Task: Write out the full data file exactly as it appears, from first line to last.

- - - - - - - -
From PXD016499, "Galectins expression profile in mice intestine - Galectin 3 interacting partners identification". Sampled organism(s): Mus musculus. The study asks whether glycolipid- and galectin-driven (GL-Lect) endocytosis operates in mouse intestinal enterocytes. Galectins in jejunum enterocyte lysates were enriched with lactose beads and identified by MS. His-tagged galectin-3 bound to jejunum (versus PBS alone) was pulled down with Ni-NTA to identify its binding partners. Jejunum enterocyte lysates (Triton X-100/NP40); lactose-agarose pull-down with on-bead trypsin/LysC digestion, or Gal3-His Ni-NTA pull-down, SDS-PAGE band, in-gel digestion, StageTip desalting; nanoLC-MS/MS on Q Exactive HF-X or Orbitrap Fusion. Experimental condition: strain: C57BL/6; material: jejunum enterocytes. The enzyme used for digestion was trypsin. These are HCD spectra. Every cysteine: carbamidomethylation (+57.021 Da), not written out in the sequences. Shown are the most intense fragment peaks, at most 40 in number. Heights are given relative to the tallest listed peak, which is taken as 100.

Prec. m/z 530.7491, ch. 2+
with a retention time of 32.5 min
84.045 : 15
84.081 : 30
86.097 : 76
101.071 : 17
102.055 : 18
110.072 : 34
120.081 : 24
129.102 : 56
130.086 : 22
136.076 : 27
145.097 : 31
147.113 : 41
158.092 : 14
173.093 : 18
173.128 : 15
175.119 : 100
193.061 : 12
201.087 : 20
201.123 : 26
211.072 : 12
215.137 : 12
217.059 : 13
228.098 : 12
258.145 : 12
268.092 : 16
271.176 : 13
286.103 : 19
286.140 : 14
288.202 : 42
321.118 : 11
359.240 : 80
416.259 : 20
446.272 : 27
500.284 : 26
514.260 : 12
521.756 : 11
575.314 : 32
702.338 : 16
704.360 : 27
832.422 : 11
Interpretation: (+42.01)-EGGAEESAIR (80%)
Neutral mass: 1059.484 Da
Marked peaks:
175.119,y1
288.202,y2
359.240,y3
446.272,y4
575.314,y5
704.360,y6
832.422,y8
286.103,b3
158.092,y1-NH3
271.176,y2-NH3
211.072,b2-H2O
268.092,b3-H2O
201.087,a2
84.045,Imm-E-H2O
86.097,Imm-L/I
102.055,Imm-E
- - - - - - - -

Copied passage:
From PXD016499, "Galectins expression profile in mice intestine - Galectin 3 interacting partners identification". Sampled organism(s): Mus musculus. The study asks whether glycolipid- and galectin-driven (GL-Lect) endocytosis operates in mouse intestinal enterocytes. Galectins in jejunum enterocyte lysates were enriched with lactose beads and identified by MS. His-tagged galectin-3 bound to jejunum (versus PBS alone) was pulled down with Ni-NTA to identify its binding partners. Jejunum enterocyte lysates (Triton X-100/NP40); lactose-agarose pull-down with on-bead trypsin/LysC digestion, or Gal3-His Ni-NTA pull-down, SDS-PAGE band, in-gel digestion, StageTip desalting; nanoLC-MS/MS on Q Exactive HF-X or Orbitrap Fusion. Experimental condition: strain: C57BL/6; material: jejunum enterocytes. The enzyme used for digestion was trypsin. These are HCD spectra. Every cysteine: carbamidomethylation (+57.021 Da), not written out in the sequences. Shown are the most intense fragment peaks, at most 40 in number. Heights are given relative to the tallest listed peak, which is taken as 100.

Prec. m/z 530.7491, ch. 2+
with a retention time of 32.5 min
84.045 : 15
84.081 : 30
86.097 : 76
101.071 : 17
102.055 : 18
110.072 : 34
120.081 : 24
129.102 : 56
130.086 : 22
136.076 : 27
145.097 : 31
147.113 : 41
158.092 : 14
173.093 : 18
173.128 : 15
175.119 : 100
193.061 : 12
201.087 : 20
201.123 : 26
211.072 : 12
215.137 : 12
217.059 : 13
228.098 : 12
258.145 : 12
268.092 : 16
271.176 : 13
286.103 : 19
286.140 : 14
288.202 : 42
321.118 : 11
359.240 : 80
416.259 : 20
446.272 : 27
500.284 : 26
514.260 : 12
521.756 : 11
575.314 : 32
702.338 : 16
704.360 : 27
832.422 : 11
Interpretation: (+42.01)-EGGAEESAIR (80%)
Neutral mass: 1059.484 Da
Marked peaks:
175.119,y1
288.202,y2
359.240,y3
446.272,y4
575.314,y5
704.360,y6
832.422,y8
286.103,b3
158.092,y1-NH3
271.176,y2-NH3
211.072,b2-H2O
268.092,b3-H2O
201.087,a2
84.045,Imm-E-H2O
86.097,Imm-L/I
102.055,Imm-E